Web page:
Whilst in Sydney, we had a family lunch at the Q station. Now a restaurant and hotel in the old quarantine station on Sydney’s North Head.

Britain had been sending convicts to North America but in 1783 the newly formed United States refused to accept any more. So Britain decided to establish a new penal colony in New South Wales, land claimed for Britain by James Cook on his first voyage in 1770.

The First Fleet sailed in between the Heads of Port Jackson on 26th January 1788, as their original destination of Botany Bay was unsuitable. Port Jackson offered deep waters and sheltered coves, such as Sydney cove, where the first settlement was established.

From the 1830’s until 1984, passengers that arrived in Sydney on migrant ships with suspected contagious diseases on board where placed in quarantine. The site at North Head was ideal for the quarantine station as it was the first safe anchorage point inside the heads, it was a safe distance from the centre of Sydney and sufficiently isolated, and it had a local water supply from natural springs.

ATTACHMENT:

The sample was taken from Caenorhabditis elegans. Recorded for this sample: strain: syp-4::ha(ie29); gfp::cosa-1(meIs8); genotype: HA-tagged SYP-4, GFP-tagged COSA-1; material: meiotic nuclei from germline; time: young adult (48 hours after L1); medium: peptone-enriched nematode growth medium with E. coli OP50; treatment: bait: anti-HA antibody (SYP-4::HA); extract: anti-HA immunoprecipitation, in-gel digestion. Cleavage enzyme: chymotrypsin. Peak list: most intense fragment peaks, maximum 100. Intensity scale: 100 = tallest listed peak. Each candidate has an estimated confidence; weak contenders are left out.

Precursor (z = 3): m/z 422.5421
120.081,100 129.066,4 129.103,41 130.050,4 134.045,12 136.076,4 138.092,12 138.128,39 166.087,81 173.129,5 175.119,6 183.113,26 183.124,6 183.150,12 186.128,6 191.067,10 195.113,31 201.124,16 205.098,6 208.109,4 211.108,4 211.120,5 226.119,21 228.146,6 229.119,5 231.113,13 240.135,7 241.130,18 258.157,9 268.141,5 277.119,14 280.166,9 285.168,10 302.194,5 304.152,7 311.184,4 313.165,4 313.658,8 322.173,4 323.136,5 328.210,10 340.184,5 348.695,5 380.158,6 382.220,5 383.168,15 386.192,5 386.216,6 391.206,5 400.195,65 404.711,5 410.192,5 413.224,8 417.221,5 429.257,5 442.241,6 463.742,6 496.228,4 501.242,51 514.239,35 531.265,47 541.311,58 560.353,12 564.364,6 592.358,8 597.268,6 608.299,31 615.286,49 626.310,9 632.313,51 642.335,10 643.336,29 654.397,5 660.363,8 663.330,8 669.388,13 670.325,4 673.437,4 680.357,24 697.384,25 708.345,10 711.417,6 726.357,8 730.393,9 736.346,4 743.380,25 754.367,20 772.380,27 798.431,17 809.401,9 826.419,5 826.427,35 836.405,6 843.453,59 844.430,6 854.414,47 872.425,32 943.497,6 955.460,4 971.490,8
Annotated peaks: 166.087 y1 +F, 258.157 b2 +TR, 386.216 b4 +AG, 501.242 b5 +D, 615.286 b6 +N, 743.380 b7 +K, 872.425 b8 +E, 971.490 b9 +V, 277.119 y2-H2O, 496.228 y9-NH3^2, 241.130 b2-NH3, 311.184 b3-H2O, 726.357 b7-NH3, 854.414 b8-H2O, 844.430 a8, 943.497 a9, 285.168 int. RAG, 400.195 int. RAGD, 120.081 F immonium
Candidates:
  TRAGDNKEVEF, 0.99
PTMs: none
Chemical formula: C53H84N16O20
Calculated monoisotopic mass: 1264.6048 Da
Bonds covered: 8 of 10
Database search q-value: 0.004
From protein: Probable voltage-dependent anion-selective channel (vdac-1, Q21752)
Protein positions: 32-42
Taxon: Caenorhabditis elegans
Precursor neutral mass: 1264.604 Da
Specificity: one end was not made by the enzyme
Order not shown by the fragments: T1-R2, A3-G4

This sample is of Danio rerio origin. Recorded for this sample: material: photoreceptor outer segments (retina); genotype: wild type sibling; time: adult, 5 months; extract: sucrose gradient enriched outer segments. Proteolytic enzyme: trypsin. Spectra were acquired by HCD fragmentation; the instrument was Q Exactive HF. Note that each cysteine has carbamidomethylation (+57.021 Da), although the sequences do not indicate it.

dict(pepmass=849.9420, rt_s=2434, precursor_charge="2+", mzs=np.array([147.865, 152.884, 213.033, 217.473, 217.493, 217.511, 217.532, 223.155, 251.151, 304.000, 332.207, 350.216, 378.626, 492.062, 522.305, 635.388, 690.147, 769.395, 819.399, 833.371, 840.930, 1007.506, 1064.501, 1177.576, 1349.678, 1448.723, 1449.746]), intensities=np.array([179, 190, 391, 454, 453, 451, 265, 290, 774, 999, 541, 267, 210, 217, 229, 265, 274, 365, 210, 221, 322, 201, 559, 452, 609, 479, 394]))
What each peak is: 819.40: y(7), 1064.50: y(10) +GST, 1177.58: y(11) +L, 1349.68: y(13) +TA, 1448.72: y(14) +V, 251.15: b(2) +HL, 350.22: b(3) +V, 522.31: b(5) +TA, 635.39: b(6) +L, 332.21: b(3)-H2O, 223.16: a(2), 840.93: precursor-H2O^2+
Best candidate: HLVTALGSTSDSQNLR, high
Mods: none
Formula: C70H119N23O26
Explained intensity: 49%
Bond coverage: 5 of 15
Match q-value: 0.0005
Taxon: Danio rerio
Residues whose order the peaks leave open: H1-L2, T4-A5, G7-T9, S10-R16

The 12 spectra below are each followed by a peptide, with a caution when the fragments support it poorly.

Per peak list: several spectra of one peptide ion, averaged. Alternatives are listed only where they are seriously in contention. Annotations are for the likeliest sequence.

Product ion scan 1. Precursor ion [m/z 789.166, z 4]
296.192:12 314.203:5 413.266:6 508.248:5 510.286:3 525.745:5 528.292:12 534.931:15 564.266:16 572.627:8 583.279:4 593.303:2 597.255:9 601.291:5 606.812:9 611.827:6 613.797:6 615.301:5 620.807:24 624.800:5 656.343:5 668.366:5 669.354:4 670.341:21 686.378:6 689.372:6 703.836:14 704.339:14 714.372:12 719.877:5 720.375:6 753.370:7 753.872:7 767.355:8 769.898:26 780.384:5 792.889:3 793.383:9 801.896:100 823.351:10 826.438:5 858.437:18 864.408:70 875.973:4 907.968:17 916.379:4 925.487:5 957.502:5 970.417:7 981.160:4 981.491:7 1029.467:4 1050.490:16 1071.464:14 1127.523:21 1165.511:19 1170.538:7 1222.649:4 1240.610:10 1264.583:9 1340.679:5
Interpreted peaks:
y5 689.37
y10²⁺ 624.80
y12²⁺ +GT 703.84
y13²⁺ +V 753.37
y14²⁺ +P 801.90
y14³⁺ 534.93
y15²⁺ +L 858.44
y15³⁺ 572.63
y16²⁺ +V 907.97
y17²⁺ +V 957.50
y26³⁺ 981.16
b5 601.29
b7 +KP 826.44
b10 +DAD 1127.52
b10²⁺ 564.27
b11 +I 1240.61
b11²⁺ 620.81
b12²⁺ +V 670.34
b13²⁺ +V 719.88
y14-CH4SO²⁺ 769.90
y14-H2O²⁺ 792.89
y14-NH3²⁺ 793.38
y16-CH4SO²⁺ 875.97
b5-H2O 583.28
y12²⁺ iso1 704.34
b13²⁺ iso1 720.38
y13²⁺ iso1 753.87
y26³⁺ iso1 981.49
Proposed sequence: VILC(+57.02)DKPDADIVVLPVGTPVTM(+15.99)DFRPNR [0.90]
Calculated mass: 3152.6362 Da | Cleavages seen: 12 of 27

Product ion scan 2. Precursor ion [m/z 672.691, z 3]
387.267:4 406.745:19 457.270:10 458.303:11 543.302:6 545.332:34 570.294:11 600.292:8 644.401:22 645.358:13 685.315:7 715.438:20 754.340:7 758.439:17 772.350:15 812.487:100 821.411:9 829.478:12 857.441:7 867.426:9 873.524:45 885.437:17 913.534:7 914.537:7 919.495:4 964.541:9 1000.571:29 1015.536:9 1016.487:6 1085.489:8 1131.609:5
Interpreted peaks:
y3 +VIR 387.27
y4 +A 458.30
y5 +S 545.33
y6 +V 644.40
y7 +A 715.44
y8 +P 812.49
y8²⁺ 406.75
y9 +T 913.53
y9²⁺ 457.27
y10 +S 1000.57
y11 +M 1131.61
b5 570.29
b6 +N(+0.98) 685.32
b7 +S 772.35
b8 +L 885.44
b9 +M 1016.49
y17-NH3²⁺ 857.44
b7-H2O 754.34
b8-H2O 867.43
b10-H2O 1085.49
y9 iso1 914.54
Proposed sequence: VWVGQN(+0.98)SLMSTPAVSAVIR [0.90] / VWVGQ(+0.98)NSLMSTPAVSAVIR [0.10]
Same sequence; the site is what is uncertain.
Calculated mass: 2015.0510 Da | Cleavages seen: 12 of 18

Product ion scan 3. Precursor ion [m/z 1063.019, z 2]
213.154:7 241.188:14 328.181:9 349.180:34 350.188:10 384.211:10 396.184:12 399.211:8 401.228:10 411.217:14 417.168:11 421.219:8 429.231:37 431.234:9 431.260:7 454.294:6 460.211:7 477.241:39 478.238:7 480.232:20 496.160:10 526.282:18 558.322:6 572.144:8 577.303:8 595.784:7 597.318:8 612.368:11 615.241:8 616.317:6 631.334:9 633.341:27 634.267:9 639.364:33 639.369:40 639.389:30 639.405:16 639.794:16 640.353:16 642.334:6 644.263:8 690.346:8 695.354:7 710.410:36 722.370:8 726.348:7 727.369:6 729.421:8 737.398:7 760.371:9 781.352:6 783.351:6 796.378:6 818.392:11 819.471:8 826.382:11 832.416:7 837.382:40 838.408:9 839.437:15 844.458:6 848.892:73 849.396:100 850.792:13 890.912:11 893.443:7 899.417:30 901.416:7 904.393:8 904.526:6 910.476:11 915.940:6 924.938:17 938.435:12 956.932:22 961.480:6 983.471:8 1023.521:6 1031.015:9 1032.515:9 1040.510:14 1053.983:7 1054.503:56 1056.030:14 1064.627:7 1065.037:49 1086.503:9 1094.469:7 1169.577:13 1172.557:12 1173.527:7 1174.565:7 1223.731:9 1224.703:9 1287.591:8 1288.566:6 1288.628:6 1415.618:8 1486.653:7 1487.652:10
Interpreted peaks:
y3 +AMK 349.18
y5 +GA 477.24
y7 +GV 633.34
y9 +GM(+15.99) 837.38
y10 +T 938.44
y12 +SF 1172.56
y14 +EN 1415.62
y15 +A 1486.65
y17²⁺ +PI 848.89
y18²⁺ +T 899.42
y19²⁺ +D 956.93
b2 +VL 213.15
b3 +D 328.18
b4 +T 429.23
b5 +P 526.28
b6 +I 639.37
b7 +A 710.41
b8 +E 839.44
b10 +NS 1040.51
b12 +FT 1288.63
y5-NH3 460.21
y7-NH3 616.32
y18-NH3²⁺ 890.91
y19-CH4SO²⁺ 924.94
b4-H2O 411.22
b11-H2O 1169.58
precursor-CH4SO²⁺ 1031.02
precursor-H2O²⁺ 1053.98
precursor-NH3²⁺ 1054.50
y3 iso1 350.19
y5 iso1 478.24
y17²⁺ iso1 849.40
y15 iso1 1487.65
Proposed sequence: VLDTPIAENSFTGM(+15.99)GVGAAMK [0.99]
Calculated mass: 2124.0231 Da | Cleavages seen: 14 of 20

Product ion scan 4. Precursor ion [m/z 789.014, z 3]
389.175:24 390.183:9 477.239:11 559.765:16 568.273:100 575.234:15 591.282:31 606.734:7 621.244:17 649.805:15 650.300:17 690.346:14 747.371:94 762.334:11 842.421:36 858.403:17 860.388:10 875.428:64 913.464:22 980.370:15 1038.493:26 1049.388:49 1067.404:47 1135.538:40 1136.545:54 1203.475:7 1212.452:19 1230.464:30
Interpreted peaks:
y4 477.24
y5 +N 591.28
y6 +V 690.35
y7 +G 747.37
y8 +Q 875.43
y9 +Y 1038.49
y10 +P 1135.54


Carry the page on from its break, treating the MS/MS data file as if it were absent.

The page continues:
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A history of the ships quarantined here are engraved on the cliff walls. The hospital buildings, the boiler house and the wharf still remain today as testament to the success of protecting Sydney from influenza, tuberculosis and other disease. The station accommodation at the time was split into first class, second class and third class. Generally, people were held here for forty days before begin released to settle into Australia.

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Our lunch meal was delicious with a fascinating slice of history thrown in and a sunset view of Sydney city skyline and harbour from North Head.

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